I started publishing fiction and nonfiction in 1978, the most recent novel being Dynamo. I love to write. One major writing goal has been to bring scriptural principles to full-color life for today’s readers through strong characters and dialogue. Let me know if you think I’ve accomplished that.

I will, Eleanor, I will. Since hearing your voice through your words and reading about your books, especially the new one, Dynamo, I'm eager to read your "stories," and I will let you know if you've accomplished your goal. Anyone out there that's already read some of Eleanor's "stories?" Leave a comment and let the rest of us know.
Eleanor, tell us where we can find out more about you and your books.







Thank you for being my guest today. Can't wait for my copy of Dynamo.

Saturday, December 21, 2013


     Once there was a man who didn't believe in Jesus, and he didn't hesitate to let others know how he felt about religion and religious holidays like Christmas and Easter. His wife, however, was a believer and raised their children to have faith in God and Jesus.

     One snowy Christmas Eve, his wife was taking their children to a Christmas Eve service in the farm community in which they lived.  She asked him to come, but he refused. "That story is nonsense," he said, "Why would God lower Himself to come to earth as a man?"

     So, she and the children left, and he stayed home.  Awhile later the winds grew stronger, and the snow turned into a blizzard. As the man looked out the window, all he saw was a blinding snowstorm. He sat to relax before the fire for the evening. Then, he heard a loud thump. Something had hit the window. Then, another thump, He looked out but couldn't see more than a few feet. When the snow let up a little, he ventured outside to see what could have been beating on the window.

      In a field near his house, he saw a flock of wild geese  Apparently, they had gotten caught in the snowstorm and were lost, and a couple of them had flown into his window. They were stranded on the farm with no food or shelter. They just flapped their wings and flew around his field, blindly and aimlessly.

     The man felt sorry for the geese and wanted to help them. His barn would be a great place for them to stay. It was safe and warm, and they could spend the night there and wait out the storm. So he walked over to the barn and opened the doors wide, then watched and waited, hoping they woud notice the open barn and go inside.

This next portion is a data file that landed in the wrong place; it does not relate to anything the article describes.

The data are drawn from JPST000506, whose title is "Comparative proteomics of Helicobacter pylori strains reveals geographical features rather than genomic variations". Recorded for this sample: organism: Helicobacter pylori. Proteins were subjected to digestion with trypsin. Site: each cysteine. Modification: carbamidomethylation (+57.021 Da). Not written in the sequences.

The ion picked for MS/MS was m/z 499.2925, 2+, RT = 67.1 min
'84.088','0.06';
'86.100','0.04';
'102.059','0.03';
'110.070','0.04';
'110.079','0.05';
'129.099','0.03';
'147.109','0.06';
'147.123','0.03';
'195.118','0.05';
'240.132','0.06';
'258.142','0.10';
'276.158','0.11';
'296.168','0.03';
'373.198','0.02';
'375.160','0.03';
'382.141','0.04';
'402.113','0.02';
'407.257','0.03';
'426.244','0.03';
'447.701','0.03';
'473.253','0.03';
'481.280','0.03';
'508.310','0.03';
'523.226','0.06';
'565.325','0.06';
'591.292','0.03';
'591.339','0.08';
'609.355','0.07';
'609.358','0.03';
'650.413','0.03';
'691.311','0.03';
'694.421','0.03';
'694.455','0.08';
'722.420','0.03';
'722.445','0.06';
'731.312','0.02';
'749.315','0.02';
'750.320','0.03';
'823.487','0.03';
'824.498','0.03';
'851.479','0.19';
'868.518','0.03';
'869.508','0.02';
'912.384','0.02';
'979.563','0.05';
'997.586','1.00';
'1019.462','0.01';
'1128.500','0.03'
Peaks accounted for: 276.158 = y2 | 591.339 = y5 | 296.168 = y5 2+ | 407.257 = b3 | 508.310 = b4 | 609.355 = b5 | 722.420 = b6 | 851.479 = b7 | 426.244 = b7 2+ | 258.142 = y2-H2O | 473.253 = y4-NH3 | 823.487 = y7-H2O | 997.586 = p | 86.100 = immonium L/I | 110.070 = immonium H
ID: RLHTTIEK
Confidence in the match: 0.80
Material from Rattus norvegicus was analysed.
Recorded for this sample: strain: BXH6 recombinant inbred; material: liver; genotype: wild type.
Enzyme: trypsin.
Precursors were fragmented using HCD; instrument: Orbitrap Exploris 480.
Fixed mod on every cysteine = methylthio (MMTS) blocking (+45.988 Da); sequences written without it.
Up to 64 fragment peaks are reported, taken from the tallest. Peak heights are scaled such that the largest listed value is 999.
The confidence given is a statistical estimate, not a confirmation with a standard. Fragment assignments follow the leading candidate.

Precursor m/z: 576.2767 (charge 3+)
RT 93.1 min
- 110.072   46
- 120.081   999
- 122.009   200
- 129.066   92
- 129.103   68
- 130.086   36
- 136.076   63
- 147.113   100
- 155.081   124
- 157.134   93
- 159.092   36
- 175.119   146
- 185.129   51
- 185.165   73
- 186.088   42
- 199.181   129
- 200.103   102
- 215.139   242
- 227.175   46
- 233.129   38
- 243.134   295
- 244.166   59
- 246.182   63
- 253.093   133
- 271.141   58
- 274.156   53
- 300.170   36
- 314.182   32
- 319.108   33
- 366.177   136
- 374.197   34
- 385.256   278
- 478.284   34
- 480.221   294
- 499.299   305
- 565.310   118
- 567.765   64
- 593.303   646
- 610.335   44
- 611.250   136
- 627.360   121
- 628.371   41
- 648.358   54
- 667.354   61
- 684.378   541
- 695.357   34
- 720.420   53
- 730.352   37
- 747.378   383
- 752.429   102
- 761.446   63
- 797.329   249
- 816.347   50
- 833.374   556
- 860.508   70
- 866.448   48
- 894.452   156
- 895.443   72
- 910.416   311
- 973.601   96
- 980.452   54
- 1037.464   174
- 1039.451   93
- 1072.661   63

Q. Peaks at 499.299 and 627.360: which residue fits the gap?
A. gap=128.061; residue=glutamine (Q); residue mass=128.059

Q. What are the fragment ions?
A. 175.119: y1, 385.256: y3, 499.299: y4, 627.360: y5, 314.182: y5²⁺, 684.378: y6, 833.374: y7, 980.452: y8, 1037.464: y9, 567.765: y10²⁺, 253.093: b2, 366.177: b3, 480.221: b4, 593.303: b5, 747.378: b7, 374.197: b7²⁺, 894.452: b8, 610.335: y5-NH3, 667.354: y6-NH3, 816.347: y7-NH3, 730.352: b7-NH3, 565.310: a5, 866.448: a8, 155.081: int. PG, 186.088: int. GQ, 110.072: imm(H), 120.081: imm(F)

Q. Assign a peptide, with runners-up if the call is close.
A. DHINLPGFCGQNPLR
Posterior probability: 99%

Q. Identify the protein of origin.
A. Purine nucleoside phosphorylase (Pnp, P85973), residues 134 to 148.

But, the geese just fluttered around and did not seem to notice the barn or realize what it could mean to them. The man tried to get their attention, but that just seemed to scare them, and they moved further away. He went into the house and came back with some bread, broke it up, and made a trail of breadcrumbs leading into the barn. They still didn't catch on. The man was getting frustrated.

     He got behind them and tried to shoo them toward the barn, but they only became more scared and scattered in every direction. Nothing he did got them to go into the barn where they would be safe and warm. "Why don't they follow me," he exclaimed. "Can't they see this is the only place where they can survive the storm?"

     He thought for a moment and realized that they just wouldn't follow a human. "If only I were a goose, then I could save them," he said out loud. Then he had an idea. He went into the barn, got one of his own geese, and carried it in his arms as he circled around behind the flock of wild geese. He then released his goose. It flew through the flock and straight into the barn. One by one, the wild geese followed it to safety.

      The man stood silently for a moment as the words he had spoken a few minutes earlier replayed in his mind, "If only I were a goose, then I could save them." He thought about what he had said to his wife earlier. "Why would God lower Himself to come to earth as a man?" Suddenly, it all made sense. That is exactly what God had done.

     We were like the geese--blind, lost, perishing. God had His Son become like us, so He could show us the way to be saved

     The man realized this was the meaning of Christmas. As the winds and blinding snow died down, his soul became quiet .  He contemplated that thought. This was why Christ had come. Years of doubt and unbelief vanished like the passing storm. He fell to his knees in the snow and prayed his first prayer. "Thank You, God, for coming in human form to save me from the storm. 

                                                                                                         Author unknown

     A sweet friend of mine sent us a Christmas card with this story enclosed. I had not heard the Christmas geese story, but found it touched my heart. I pondered this example of Christ being the reason for the season. Posting it today is my Christmas gift to those who follow my blog.

     Thank you, all, for stopping by. I appreciate you.